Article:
When I joined my father in family medicine work consumed most of my time. I played infrequently for 15 years. For 10 of those years I worked alone. The fall nationals came to Lancaster in 1989. Three friends and I entered the North American Swiss Teams, a six-session event. My partner Ken Meyer and I played a Precision system and our teammates Eugene Gardner and Ed Shapiro played a Blue Team Club. I worked during the event with morning office hours and hospital rounds. I am on the short list of national champions who worked and took calls while winning. The final day featured very strong competition. In his New York Times article, Alan Truscott called us “The Cinderella Team.” Actually, we were “Princes Charming” — a regular team and partnerships who had achieved much success.
In the late ‘90s, Carole and I became snowbirds buying a home in Scottsdale, AZ. I continued working in Lancaster and gradually spent more time in AZ. Our son Stephen Gold, a wonderful physician, slowly took over management of the practice and we remain independent today. We also have a daughter Gale Gold Nichols who is Executive Director of the Kelly School of Business MBA Program at Indiana University. We now spend about half our time in Scottsdale and play much more bridge.
We enjoy the bridge in the West. Carole and I have played many tournaments and have had excellent results with our dear friends Buddy Marsh and Marianne Spanier. I have an excellent partnership with Markland Jones and consider other fine players like Ben Blacik, Ken Titow, Harv Sidhu and Ken Klein to be friends and partners. To say bridge has been a large part of my life would be an understatement. As we all know, bridge is a fascinating and challenging game. I would not have met my beautiful and talented wife were it not for bridge. We have made many wonderful friends in Arizona through bridge. Bridge helped us acclimate to our new home in Scottsdale. We hope to see everyone back at the table soon.
JB and Shari Smart, Gilbert, AZ, placed third in the North American Online Bridge Championships 0-1500 Pairs event, Sunday March 21. JB and Shari Smart, Gilbert, AZ, placed third overall in the North American Online Bridge Championships 0-1500 pairs event Sunday, March 21, 2021. It was worth a whopping 22.47 gold. Shari has now met her gold requirement for Life Master and, as usual, JB is close behind.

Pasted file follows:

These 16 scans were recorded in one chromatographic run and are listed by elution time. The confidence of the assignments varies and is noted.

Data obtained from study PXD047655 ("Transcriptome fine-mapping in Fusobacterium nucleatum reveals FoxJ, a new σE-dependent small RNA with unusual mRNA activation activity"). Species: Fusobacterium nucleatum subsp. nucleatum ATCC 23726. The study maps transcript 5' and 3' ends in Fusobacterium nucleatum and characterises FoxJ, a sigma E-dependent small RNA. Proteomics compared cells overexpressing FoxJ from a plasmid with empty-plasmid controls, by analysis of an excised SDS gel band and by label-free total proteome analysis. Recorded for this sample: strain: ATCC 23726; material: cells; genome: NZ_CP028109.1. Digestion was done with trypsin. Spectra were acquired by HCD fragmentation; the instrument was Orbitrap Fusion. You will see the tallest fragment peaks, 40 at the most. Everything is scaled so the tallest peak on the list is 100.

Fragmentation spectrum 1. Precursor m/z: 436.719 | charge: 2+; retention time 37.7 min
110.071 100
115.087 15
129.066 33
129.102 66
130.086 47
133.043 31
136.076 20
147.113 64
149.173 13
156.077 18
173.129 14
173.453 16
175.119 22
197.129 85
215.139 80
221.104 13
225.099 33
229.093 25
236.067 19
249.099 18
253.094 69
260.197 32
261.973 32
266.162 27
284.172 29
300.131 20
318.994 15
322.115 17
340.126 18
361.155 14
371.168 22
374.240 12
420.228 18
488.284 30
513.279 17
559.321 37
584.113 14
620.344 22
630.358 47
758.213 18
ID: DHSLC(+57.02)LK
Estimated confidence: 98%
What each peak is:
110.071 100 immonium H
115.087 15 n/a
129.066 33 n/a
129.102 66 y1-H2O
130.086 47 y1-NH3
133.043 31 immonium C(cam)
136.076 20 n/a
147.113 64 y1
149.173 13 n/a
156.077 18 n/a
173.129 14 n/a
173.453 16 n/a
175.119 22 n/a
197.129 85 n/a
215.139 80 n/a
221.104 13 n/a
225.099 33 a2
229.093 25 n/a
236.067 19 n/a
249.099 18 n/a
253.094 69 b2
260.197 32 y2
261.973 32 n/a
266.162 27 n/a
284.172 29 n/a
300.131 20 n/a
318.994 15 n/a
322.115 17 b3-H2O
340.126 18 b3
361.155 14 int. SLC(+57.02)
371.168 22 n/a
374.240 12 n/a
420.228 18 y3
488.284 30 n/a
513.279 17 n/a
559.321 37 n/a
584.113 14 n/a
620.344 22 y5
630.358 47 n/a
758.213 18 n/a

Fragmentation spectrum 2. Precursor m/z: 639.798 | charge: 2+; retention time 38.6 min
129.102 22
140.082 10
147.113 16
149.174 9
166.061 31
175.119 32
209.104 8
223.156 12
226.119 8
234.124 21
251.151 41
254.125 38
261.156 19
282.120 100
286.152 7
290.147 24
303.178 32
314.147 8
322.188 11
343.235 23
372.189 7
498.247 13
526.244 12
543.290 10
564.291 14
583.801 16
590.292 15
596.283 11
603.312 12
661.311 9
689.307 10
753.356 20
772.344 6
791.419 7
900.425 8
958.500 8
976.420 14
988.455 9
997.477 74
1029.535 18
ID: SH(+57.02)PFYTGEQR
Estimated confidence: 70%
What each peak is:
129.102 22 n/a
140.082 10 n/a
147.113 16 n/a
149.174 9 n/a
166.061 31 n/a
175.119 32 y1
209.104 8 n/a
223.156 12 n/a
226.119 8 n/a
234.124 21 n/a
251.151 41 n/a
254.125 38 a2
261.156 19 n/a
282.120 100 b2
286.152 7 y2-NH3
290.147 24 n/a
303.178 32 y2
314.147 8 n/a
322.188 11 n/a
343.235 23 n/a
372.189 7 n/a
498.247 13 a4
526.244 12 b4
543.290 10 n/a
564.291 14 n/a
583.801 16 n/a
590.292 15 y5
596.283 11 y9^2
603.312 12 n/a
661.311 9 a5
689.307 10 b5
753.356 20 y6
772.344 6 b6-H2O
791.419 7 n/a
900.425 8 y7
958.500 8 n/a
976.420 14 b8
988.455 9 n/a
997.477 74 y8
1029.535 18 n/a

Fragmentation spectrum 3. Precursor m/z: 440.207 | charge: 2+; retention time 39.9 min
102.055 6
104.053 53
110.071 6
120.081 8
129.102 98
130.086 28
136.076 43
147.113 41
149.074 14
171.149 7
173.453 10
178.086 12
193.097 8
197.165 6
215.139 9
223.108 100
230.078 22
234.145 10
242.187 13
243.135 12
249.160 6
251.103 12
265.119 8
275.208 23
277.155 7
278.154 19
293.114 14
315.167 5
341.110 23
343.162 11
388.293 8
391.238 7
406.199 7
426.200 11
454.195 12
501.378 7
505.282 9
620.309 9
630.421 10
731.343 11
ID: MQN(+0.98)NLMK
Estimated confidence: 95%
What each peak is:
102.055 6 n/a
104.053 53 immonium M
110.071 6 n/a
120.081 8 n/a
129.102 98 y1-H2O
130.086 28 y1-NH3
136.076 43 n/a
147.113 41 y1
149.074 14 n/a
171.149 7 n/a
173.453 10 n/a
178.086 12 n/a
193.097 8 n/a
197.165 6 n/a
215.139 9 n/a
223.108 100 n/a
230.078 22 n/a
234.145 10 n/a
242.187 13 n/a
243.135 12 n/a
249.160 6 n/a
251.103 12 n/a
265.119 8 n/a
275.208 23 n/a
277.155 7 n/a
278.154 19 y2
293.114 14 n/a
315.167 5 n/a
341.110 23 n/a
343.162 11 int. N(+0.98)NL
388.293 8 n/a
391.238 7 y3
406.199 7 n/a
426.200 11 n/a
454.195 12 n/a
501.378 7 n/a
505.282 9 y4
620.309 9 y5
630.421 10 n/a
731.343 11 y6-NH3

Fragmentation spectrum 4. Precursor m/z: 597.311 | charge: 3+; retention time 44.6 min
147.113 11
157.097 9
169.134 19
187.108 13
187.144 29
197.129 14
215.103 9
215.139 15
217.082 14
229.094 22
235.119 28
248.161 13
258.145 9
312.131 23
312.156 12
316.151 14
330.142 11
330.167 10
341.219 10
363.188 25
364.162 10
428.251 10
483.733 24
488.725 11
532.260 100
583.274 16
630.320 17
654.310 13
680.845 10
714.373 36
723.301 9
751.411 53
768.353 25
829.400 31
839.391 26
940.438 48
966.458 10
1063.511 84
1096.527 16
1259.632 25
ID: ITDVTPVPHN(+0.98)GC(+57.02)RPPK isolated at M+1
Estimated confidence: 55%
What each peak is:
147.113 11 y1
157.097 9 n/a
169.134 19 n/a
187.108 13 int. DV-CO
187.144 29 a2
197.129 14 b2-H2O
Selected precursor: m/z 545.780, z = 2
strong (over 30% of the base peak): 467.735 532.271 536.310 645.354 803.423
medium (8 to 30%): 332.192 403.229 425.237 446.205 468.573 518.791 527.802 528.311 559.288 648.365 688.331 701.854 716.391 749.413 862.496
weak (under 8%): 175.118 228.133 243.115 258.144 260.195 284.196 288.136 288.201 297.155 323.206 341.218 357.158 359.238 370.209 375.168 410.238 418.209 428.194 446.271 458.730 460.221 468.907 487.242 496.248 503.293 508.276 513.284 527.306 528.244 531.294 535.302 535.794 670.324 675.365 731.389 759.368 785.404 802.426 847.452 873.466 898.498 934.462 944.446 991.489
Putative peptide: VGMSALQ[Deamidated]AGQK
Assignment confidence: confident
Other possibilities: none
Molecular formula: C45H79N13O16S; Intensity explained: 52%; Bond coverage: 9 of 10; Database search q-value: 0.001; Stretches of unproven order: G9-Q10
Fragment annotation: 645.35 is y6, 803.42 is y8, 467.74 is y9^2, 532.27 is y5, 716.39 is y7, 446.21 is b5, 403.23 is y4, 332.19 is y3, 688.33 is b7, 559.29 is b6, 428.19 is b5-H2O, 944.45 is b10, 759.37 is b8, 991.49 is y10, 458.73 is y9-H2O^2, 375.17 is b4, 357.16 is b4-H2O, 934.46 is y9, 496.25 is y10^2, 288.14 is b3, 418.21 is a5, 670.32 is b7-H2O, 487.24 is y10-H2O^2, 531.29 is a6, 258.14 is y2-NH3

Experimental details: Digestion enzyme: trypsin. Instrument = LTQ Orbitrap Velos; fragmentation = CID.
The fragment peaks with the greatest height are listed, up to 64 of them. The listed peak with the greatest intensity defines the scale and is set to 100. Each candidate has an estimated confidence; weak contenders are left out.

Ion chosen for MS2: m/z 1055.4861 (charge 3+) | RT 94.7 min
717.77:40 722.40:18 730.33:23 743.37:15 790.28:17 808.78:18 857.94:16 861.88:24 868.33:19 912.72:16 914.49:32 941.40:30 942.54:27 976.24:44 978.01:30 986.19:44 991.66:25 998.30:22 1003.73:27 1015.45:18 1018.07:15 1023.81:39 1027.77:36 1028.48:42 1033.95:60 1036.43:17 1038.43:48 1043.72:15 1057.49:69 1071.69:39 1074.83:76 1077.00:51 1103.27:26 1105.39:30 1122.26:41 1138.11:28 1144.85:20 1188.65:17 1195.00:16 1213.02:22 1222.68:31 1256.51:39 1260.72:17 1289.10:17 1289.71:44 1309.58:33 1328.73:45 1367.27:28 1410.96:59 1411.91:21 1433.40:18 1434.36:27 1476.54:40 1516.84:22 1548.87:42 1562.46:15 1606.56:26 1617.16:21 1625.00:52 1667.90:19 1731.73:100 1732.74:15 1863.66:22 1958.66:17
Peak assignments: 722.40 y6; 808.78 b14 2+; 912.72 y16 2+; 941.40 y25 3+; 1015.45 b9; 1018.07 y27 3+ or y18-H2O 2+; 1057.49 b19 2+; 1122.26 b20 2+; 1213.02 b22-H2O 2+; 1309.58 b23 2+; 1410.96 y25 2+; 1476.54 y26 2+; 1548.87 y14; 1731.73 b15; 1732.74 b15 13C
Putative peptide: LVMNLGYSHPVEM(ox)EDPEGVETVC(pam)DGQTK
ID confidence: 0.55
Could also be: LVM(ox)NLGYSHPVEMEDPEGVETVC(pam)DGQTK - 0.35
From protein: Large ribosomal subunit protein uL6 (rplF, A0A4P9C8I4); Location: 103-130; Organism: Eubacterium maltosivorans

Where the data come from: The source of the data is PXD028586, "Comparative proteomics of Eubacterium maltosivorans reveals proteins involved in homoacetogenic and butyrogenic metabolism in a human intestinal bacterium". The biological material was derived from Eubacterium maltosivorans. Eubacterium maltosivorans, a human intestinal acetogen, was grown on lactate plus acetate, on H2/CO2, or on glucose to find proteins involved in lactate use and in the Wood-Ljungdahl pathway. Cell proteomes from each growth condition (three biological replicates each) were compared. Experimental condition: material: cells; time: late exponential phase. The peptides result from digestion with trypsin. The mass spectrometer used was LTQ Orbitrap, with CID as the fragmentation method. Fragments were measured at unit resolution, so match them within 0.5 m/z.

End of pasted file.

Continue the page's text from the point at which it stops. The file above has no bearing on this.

The pair played steady over two days during all four sessions of bridge. In the first session on Saturday they had a 58.12 percent, second in session and 13th overall. Their second session was 51.42 percent, 4th in session and qualified 23rd overall. Sixty pairs qualified out of a field of 122 for Sunday’s final two sessions. In Sunday’s third session they scored a 53.71 percent, fifth in session and 12th overall. They finished the fourth and final session with a 59.55 percent game, second in section and third overall in the event.
JB and Shari were surprised to finish third overall since they were just playing steady bridge. They said they didn’t do anything spectacular but also didn’t make too many game-changing mistakes.
“Lots of coffee and a little calculated risk taking seemed to be a good formula,” commented JB.
JB and Shari took their first bridge lessons in 2010 while on a cruise ship. Life got too busy and they didn’t get back to playing more bridge until 2018. For the last two years, Shari has won the Unit 351 Mini-McKenney Race and was the Ace of Clubs champion for her masterpoint level. She just edged out JB in both races in 2019 by .12mp. In 2020, she increased her lead over JB. He is such a nice guy to let Shari win. He just didn’t want to have to sleep on the couch.
Congratulations to this couple and good luck in the future.
In 2020, I planned to go to as many tournaments as possible to reach my goal of Silver Life Master (SLM) by the end of the year. Due to the pandemic I played my last face-to-face tournament at the Tucson Winter Regional in March. After being shut down and realizing that it was going to last for some time, I decided to get my SLM another way. Here in Sierra Vista, AZ we have a very small club but many great bridge players. Since I can’t stand playing with robots I took this opportunity of playing with several of these players on BBO. Not only did I learn a lot of good bridge but I also got my SLM with one day to spare in the year. High Desert Hands Bridge Club of Sunsites, an even smaller club than ours, was able to continue their game for many months, and we were able to play in a lot of them. So as terrible as the year was, I was able to put some of my spare time to good use and accomplish something worthwhile for me.
I started playing “party” bridge for the first time when I moved to Sierra Vista in 2020.
In the fall of 2013 my good friend and my bridge mentor, Margaret Glenn, convinced me to try bridge at our local club –Thunder Mountain. In November of 2013 I went with Margaret to my first bridge tournament in Tucson. While there she persuaded me to join the ACBL. I earned 12 masterpoints in Tucson. I was ecstatic and I was hooked!